A Lunar Depot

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The Bigelow Aerospace (BA)/United Launch Alliance (ULA) to create a Lunar Depot  12/7/2018 - this section is undergoing rework and expansion

Previously on my website I introduced Bigelow Aerospace (BA) and expandable modules.  Wikipedia BA

To BA's credit they have two expandables in gradually declining orbit, the Genesis 1 launched July 12, 2006 and Genesis 2 launched June 28, 2007.  BA has not made any data analysis received from Genesis public.  Previously BA's website had various plans for much larger modules and a moon base.

BA's next endeavour was with NASA and the Bigelow Expandable Activity Module (BEAM).  Looking at NASAs photo of beam shows it wasn't totally inflated.

This page shows a comparison the the BA330 to ISS Destiny module.  The BA330 was projected to house 6 people.  According to this page the B330 will have a width of 6.7 m (22 ft) width by 16.88 m (55.41 ft) inclusive of required electroncs, propulsion and life support systems.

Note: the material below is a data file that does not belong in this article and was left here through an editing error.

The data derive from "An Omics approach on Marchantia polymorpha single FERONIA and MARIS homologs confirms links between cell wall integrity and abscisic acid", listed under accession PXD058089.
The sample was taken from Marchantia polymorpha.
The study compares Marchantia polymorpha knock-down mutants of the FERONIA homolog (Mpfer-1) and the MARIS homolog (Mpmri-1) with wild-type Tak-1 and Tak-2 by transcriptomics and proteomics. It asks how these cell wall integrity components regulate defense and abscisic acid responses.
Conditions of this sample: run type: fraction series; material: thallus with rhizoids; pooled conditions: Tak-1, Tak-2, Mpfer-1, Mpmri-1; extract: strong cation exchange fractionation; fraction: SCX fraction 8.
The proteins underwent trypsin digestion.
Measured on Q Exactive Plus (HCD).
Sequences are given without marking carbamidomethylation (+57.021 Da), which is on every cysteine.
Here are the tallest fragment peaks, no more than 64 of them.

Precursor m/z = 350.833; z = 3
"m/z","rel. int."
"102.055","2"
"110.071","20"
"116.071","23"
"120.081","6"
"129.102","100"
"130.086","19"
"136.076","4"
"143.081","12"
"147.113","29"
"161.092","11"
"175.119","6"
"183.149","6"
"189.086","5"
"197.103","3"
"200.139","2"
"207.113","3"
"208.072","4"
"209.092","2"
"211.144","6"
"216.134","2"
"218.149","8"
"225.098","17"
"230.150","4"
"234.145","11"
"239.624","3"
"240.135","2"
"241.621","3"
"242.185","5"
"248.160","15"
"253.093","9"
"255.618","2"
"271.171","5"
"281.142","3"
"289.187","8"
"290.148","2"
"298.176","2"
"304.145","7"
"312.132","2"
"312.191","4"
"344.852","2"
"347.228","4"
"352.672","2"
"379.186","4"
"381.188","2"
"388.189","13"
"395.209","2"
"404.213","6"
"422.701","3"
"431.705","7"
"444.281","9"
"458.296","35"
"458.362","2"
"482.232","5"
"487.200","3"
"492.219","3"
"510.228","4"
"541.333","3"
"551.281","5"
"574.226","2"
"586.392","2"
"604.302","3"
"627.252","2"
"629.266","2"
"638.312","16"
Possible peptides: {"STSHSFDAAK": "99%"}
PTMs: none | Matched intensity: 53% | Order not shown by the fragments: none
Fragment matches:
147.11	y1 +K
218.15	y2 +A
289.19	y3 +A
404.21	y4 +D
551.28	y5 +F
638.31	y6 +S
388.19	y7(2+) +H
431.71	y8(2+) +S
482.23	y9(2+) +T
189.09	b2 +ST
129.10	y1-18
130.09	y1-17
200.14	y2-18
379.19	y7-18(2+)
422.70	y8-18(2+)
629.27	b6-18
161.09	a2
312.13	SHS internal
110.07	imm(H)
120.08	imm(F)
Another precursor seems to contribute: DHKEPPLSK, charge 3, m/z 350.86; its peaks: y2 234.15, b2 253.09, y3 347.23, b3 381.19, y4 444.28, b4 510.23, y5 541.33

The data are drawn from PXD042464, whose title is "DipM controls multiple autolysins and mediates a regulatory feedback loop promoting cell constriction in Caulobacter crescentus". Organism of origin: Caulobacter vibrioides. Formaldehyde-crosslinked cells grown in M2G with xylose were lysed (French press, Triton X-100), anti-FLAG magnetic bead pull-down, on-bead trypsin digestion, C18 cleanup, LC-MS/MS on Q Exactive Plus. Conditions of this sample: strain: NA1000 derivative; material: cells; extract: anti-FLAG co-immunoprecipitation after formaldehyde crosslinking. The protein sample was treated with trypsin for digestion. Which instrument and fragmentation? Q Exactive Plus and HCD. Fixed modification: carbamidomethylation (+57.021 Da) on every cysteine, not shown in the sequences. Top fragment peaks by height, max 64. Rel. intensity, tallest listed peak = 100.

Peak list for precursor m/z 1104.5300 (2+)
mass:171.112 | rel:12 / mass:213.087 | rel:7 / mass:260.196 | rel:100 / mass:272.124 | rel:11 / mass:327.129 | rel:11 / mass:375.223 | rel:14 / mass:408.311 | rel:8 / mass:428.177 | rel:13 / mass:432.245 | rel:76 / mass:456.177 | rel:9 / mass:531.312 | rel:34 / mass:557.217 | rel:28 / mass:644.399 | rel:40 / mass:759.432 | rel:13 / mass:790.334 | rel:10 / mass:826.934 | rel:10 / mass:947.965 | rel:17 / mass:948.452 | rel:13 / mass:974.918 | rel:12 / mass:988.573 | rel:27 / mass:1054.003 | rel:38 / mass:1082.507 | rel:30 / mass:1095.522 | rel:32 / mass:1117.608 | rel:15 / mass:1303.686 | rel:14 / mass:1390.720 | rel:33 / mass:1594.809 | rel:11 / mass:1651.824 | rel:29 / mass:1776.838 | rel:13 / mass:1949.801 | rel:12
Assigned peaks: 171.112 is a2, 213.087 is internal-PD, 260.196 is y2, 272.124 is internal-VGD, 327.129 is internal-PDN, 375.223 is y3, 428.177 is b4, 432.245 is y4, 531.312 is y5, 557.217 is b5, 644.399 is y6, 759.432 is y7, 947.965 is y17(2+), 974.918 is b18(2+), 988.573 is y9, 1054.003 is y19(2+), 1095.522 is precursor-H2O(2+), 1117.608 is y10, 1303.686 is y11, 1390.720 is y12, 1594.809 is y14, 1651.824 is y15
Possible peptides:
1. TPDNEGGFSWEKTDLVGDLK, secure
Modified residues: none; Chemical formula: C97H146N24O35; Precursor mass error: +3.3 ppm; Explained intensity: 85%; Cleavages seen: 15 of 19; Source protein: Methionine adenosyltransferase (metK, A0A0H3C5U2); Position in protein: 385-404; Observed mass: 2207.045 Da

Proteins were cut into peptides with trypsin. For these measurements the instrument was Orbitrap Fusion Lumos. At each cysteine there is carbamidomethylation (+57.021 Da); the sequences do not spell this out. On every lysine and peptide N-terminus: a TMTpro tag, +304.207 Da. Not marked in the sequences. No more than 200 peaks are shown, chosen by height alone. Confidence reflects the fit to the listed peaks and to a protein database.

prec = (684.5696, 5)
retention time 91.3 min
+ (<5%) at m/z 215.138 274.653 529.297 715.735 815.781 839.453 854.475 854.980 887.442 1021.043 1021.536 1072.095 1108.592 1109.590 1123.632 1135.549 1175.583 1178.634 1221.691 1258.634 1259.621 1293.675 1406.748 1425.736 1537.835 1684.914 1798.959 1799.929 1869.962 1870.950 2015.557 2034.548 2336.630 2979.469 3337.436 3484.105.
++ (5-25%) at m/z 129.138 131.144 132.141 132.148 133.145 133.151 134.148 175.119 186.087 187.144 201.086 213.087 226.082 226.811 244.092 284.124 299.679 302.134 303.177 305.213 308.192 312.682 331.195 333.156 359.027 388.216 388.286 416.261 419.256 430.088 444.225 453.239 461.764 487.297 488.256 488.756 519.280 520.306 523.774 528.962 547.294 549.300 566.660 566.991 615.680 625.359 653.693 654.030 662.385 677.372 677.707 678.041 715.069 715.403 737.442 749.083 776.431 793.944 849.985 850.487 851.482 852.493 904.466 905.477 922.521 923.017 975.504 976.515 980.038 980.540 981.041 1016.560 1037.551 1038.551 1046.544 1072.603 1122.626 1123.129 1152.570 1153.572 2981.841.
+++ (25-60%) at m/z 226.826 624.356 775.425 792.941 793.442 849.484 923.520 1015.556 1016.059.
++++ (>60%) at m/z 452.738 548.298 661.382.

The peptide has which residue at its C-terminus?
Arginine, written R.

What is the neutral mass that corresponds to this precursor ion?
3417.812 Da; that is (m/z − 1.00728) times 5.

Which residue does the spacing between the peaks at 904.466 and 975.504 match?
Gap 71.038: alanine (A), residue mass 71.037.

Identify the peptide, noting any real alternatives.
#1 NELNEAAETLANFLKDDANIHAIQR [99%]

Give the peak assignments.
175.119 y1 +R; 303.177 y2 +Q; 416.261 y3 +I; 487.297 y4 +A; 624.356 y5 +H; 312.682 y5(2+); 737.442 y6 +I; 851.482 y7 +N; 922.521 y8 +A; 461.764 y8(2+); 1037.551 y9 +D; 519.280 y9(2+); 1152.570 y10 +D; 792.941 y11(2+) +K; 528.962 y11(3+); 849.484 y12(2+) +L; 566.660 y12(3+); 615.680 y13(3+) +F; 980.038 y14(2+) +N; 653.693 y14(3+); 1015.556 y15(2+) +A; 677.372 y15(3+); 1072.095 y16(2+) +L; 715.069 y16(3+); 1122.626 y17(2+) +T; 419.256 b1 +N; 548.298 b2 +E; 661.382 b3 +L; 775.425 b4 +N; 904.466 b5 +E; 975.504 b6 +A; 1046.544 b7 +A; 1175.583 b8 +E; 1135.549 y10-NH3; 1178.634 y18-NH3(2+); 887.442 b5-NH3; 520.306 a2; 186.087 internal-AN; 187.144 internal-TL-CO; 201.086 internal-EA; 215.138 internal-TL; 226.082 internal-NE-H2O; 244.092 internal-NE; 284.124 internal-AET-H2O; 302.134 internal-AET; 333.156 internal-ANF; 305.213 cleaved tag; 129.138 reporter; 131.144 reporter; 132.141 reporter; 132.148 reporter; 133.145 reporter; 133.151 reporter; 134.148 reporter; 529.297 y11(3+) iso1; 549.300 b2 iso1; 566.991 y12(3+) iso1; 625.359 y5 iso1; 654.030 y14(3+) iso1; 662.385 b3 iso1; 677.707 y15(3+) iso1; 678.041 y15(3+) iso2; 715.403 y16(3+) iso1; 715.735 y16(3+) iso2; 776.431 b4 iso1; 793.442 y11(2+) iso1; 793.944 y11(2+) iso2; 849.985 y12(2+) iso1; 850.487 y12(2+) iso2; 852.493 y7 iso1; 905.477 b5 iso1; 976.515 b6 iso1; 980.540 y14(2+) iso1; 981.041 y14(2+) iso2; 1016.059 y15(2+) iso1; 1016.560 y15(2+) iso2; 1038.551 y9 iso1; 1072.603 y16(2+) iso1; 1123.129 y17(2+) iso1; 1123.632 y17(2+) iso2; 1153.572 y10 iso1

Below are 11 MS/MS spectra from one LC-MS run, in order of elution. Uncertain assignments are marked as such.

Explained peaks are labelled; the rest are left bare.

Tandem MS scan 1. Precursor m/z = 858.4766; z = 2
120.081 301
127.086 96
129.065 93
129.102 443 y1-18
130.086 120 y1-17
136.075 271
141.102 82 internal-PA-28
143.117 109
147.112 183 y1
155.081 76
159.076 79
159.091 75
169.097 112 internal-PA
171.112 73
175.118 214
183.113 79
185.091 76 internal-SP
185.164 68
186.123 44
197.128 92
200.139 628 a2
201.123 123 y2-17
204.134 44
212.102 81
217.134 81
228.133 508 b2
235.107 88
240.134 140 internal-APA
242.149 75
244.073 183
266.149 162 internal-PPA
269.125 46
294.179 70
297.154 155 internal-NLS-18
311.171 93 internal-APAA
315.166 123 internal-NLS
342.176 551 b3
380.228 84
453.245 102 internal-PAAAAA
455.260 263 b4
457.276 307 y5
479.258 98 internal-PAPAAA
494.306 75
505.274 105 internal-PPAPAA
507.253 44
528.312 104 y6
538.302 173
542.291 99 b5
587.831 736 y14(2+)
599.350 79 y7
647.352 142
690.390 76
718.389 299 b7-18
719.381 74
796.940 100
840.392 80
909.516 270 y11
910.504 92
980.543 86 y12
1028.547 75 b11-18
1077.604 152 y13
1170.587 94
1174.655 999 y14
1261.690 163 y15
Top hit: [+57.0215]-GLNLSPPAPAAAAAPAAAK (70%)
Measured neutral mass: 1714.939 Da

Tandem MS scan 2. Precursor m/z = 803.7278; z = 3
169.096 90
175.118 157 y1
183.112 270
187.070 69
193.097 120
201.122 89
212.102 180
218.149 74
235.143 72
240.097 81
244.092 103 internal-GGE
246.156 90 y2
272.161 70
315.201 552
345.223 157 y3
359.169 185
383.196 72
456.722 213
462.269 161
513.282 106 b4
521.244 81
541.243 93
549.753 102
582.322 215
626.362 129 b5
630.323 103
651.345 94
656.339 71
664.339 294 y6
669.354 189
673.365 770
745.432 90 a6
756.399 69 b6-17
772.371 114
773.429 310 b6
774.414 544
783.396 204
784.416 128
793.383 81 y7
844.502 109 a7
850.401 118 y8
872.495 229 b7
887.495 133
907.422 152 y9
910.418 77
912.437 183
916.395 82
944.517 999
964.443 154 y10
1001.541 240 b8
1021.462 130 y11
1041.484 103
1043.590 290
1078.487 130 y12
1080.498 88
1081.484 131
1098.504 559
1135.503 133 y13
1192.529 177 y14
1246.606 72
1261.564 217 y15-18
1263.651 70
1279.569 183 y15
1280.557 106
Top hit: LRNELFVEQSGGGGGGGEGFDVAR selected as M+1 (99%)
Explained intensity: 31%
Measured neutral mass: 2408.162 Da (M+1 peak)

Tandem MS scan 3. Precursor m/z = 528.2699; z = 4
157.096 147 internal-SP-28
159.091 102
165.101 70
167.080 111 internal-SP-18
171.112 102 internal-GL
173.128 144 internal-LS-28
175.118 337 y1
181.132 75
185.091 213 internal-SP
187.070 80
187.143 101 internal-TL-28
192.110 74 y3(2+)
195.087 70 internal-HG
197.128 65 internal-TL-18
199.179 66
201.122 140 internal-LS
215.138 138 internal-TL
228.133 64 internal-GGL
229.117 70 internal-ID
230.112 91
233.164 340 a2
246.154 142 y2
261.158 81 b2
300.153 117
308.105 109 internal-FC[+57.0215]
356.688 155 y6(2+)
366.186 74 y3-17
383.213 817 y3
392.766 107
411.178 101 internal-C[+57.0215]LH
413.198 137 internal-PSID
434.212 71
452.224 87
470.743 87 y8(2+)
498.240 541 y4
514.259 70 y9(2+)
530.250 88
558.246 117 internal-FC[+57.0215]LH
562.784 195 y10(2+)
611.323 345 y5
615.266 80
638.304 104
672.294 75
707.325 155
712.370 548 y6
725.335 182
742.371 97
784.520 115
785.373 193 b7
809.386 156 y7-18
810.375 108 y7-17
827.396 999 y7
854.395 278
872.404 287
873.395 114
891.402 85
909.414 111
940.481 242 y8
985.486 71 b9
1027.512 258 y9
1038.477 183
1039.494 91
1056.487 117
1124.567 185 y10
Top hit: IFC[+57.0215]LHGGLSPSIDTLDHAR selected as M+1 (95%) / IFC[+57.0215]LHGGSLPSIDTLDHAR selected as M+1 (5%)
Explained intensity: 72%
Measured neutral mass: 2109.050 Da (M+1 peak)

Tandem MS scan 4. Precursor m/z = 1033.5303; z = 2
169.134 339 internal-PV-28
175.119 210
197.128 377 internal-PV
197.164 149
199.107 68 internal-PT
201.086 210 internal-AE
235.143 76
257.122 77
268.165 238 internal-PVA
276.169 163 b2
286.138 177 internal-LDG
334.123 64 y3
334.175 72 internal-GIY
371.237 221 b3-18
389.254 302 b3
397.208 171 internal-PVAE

Previously BA indicated the BA330 would be flown by an Atlas 5.  ULAs page states "The launch would place a B330 outfitted module in Low Lunar Orbit by the end of 2022..." and that the ULA Vulcan "is the only commercial launch vehicle in development today with sufficient performance and large enough payload fairing to carry the habitat".  Wikipedia B330.  According to ULA "with the addition of ACES Vulcan will achieve the current capability of the Delta IV Heavy".  If this is the case why not use the Delta IV Heavy instead?

NASAs desire for GATEWAY is to use it with other deep space missions inclusive of possibly taking it to Mars.  The B330 is believed to be in support of lunar operations.

I am concerned about radiation exposure in both presentations.  Currently radiation measurements within BEAM don't appear to be available to the public.  After extensive digging I found the Workshops on Radiation Monitoring for the International Space Station (RMISS) which includes the ORION.  My existing radiation page will be cleaned up but I wanted to give two gems some attention:

Suddenly the ORION looks badly cramped for space.    

AstroRad Radiation Vest - what about optic nerve protection?